New York is the first state to publish an initial draft of its open data guidelines on GitHub to seek feedback from the public, Governor Andrew Cuomo announced in a press release Thursday. Read More

Almost 70 Localities Join New York State Open Data Platform

BY Miranda Neubauer | Thursday, March 14 2013

Almost 70 localities have now signed up to share their data on New York state's open data platform three days after its launch, according to a state press release. Read More

New York State Unveils New Open Data Portal

BY Sam Roudman | Tuesday, March 12 2013

New York Governor Andrew Cuomo launched a new open data portal Monday, Open.ny.gov, following through on a promise made in his State of the State speech in January. The site will feature data from every New York State agency, and tie in localities from all over the state. Read More

News Briefs

RSS Feed tuesday >

Weekly Readings: What the Govt Wants to Know

A roundup of interesting reads and stories from around the web. GO

Russia to Treat Bloggers Like Mass Media Because "the F*cking Journalists Won't Stop Writing"

The worldwide debate over who is and who isn't a journalist has raged since digital media made it much easier for citizen journalists and other “amateurs” to compete with the big guys. In the United States, journalists are entitled to certain protections under the law, such as the right to confidential sources. As such, many argue that blogging should qualify as journalism because independent writers deserve the same legal protections as corporate employees. In Russia, however, earning a place equal to mass media means additional regulations and obligations, which some say will lead to the repression of free speech.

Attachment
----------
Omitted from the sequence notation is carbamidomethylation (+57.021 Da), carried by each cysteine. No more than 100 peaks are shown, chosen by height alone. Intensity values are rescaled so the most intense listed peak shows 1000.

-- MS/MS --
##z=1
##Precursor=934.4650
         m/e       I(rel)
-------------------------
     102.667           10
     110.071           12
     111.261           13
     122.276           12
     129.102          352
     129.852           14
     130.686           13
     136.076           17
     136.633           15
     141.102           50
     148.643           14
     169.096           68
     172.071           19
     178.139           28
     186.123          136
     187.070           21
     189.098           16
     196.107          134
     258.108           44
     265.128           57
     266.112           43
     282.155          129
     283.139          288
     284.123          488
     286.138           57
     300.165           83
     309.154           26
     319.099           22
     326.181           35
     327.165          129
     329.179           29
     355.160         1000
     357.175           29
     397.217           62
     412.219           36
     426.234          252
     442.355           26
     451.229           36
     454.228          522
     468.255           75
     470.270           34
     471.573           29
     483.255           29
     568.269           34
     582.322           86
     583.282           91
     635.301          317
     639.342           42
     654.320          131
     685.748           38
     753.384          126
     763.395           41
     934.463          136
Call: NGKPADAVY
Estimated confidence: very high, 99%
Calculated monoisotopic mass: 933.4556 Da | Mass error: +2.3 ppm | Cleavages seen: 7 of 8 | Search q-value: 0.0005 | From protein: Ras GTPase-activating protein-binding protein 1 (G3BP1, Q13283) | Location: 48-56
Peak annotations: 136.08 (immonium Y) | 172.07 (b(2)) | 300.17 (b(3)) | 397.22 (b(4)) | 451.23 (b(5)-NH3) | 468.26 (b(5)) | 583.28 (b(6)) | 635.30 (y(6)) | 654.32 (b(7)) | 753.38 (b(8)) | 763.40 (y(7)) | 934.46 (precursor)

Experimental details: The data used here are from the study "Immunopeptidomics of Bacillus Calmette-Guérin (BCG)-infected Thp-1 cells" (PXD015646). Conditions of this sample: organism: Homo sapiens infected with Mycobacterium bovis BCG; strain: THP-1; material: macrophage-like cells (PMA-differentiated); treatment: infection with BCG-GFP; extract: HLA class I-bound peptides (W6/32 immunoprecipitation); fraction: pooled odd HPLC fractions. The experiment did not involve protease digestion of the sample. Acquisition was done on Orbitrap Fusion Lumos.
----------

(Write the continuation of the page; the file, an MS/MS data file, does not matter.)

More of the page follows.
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Politics for People: Demanding Transparent and Ethical Lobbying in the EU

Today the Alliance for Lobbying Transparency and Ethics Regulation (ALTER-EU) launched a campaign called Politics for People that asks candidates for the European Parliament to pledge to stand up to secretive industry lobbyists and to advocate for transparency. The Politics for People website connects voters with information about their MEP candidates and encourages them to reach out on Facebook, Twitter or by email to ask them to sign the pledge.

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monday >

Security Agencies Given Full Access to Telecom Data Even Though "All Lebanese Can Not Be Suspects"

In late March, Lebanese government ministers granted security agencies unrestricted access to telecommunications data in spite of some ministers objections that it violates privacy rights. Global Voices reports that the policy violates Lebanon's existing surveillance and privacy law, Law 140, but has gotten little coverage from the country's mainstream media.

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friday >

In Google Hangout, NYC Mayor de Blasio Talks Tech and Outer Borough Potential